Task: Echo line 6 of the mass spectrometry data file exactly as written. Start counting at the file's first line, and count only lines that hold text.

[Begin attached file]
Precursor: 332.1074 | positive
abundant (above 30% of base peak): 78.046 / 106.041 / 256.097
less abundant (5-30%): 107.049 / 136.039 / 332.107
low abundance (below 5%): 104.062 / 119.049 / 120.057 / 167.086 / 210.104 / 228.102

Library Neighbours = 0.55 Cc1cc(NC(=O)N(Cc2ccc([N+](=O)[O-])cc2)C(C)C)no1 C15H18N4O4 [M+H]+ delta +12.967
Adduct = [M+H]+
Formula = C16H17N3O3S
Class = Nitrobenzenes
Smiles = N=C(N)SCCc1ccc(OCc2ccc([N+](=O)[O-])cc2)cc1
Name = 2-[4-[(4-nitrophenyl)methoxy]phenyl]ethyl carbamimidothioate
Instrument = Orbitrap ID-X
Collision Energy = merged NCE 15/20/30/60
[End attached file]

Adduct = [M+H]+